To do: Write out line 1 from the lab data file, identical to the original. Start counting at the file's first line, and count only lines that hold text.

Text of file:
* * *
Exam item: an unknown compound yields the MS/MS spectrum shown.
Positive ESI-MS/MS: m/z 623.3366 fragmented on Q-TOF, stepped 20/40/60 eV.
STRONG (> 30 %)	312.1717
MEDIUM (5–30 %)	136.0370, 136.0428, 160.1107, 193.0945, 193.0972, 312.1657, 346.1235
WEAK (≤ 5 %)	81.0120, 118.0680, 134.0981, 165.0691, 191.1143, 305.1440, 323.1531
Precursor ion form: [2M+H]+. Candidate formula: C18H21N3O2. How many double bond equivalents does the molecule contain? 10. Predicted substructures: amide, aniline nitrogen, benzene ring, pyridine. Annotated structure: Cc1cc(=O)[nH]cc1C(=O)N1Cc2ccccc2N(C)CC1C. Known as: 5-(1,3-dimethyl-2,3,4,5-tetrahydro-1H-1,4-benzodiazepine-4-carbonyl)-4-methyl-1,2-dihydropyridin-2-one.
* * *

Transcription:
Exam item: an unknown compound yields the MS/MS spectrum shown.